NOTE: While sharing the /etc/salt/pki/master directory will work, it is strongly discouraged, since allowing access to the master.pem key outside of Salt creates a SERIOUS security risk.

File_Roots

The file_roots contents should be kept consistent between masters. Otherwise state runs will not always be consistent on minions since instructions managed by one master will not agree with other masters.

The recommended way to sync these is to use a fileserver backend like gitfs or to keep these files on shared storage.

Pillar_Roots

Pillar roots should be given the same considerations as file_roots.

Master Configurations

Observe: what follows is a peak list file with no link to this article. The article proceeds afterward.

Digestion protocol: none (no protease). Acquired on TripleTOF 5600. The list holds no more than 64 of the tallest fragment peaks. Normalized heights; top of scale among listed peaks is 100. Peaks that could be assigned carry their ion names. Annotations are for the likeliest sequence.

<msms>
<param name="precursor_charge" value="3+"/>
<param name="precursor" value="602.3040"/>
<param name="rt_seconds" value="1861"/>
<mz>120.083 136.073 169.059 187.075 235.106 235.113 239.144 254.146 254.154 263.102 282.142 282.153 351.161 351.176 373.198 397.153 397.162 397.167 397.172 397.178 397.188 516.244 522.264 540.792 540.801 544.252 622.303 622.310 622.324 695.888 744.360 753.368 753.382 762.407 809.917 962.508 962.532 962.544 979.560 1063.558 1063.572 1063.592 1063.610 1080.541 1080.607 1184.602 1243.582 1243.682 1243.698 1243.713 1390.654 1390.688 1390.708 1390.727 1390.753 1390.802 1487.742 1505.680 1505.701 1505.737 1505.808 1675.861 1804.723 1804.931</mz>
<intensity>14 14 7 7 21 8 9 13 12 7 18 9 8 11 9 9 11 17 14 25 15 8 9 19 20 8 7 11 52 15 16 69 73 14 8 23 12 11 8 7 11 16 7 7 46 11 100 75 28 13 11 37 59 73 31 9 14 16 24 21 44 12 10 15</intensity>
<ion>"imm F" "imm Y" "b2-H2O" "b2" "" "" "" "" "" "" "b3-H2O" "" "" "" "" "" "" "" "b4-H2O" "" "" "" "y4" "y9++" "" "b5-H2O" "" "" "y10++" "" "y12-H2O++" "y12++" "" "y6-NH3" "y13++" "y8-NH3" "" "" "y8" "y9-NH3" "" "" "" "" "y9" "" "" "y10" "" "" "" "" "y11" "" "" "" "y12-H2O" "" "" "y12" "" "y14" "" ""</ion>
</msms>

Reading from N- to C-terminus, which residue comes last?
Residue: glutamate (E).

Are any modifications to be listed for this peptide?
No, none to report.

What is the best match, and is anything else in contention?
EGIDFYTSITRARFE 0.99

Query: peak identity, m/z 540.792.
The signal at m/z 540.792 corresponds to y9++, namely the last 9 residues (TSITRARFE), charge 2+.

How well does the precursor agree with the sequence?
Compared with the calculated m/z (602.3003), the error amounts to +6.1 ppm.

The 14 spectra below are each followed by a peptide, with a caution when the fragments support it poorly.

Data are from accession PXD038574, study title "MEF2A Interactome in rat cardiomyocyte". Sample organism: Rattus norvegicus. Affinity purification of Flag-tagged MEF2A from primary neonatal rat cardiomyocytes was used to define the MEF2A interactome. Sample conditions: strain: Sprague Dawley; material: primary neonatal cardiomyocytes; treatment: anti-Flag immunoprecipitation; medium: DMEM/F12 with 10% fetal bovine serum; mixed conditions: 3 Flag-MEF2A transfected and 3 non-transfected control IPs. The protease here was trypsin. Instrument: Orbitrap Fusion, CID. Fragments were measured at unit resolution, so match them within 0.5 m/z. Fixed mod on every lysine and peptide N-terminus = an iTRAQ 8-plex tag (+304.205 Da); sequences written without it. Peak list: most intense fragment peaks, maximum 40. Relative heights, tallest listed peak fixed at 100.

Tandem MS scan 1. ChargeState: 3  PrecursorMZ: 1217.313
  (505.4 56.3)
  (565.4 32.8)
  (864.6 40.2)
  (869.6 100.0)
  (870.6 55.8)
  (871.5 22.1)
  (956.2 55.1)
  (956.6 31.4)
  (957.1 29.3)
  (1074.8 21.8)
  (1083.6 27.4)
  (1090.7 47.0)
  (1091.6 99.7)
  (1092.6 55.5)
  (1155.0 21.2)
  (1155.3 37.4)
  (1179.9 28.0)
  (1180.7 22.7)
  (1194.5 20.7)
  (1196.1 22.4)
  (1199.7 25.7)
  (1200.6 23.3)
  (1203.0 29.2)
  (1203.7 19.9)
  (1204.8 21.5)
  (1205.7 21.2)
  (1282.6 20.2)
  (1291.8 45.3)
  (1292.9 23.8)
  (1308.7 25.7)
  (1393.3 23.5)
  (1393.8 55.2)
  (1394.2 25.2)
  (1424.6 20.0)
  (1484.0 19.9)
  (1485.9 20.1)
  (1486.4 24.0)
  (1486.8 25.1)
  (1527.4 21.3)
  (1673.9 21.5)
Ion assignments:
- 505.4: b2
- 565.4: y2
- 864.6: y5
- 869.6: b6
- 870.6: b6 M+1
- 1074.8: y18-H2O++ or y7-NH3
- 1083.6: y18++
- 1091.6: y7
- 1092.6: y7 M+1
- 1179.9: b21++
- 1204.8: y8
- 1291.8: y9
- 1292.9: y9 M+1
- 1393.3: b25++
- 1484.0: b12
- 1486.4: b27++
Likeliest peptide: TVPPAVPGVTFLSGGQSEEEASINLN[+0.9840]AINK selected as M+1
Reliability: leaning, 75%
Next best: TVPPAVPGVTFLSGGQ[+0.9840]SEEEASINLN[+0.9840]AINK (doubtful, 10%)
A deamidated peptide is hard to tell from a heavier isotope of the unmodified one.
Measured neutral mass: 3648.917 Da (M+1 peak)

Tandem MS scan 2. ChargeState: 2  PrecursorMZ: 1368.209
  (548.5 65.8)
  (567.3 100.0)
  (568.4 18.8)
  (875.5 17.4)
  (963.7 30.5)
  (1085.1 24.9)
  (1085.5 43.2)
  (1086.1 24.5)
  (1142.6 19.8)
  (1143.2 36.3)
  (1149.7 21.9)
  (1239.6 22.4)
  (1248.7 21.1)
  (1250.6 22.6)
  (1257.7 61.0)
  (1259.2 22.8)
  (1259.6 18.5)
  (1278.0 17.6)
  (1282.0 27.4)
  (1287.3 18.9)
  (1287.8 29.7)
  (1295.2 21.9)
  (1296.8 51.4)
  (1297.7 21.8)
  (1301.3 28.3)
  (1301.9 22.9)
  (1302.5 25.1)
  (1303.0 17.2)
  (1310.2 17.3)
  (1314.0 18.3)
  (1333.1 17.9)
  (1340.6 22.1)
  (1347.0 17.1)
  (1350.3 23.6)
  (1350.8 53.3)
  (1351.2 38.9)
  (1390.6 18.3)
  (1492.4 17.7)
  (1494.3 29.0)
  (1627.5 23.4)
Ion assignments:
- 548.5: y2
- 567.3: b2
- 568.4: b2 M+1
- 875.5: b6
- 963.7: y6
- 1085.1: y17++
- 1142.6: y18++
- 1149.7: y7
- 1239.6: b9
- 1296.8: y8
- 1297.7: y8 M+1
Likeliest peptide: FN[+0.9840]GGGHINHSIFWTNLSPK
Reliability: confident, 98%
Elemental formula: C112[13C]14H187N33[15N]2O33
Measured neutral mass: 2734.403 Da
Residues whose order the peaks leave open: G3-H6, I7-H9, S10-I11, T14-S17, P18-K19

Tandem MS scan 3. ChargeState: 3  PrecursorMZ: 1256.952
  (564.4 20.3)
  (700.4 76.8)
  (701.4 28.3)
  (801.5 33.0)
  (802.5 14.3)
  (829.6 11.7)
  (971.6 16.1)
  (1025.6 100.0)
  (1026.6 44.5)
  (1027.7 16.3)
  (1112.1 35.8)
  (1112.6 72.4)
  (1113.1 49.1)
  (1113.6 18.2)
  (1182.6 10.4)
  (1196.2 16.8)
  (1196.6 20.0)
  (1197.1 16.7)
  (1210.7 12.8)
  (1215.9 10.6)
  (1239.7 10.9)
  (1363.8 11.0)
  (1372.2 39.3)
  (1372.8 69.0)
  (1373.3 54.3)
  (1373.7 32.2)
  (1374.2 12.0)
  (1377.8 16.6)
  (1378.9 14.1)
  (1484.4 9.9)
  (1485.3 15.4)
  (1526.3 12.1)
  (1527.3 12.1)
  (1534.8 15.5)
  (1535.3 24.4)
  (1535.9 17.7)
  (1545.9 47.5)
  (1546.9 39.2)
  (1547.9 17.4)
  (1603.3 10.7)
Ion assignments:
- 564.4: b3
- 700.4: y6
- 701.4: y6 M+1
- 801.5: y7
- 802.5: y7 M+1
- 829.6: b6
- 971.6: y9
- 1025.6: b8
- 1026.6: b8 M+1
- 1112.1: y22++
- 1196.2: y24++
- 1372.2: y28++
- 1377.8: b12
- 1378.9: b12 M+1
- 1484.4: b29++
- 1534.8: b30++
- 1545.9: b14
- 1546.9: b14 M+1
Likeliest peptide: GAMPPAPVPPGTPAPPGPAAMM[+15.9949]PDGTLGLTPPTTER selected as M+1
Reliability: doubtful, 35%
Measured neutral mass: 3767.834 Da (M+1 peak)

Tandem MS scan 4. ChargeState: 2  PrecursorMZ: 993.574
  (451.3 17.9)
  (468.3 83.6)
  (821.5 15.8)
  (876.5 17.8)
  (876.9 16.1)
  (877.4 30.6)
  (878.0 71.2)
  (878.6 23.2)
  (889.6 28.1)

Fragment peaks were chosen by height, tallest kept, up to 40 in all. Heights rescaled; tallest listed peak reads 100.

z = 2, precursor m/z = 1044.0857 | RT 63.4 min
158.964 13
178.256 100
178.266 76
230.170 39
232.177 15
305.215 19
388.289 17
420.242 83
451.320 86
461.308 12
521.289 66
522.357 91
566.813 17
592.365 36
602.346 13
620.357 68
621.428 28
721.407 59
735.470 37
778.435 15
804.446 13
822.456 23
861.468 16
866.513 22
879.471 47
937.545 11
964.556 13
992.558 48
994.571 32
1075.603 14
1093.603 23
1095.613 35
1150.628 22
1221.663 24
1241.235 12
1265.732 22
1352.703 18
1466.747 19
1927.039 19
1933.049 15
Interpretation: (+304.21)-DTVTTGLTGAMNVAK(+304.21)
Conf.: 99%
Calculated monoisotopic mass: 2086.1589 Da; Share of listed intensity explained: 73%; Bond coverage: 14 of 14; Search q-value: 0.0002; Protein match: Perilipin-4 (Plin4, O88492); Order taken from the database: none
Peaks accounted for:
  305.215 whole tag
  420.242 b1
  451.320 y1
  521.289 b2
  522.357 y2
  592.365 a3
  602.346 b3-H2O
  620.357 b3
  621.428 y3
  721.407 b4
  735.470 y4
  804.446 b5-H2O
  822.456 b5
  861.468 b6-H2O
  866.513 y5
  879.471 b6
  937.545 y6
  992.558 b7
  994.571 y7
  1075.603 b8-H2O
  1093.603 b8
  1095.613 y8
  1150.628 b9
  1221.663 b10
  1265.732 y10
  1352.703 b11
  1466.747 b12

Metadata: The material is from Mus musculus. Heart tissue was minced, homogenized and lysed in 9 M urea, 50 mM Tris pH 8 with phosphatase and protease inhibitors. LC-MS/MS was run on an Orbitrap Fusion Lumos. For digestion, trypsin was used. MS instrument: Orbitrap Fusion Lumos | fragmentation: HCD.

While reasons may exist to maintain separate master configurations, it is wise to remember that each master maintains independent control over minions. Therefore, access controls should be in sync between masters unless a valid reason otherwise exists to keep them inconsistent.

These access control options include but are not limited to:

external_auth
client_acl
peer
peer_run

Multi-Master-PKI Tutorial With Failover

This tutorial will explain, how to run a salt-environment where a single minion can have multiple masters and fail-over between them if its current master fails.

The individual steps are

setup the master(s) to sign its auth-replies
setup minion(s) to verify master-public-keys
enable multiple masters on minion(s)
enable master-check on minion(s) Please note, that it is advised to have good knowledge of the salt- authentication and communication-process to understand this tutorial. All of the settings described here, go on top of the default authentication/communication process.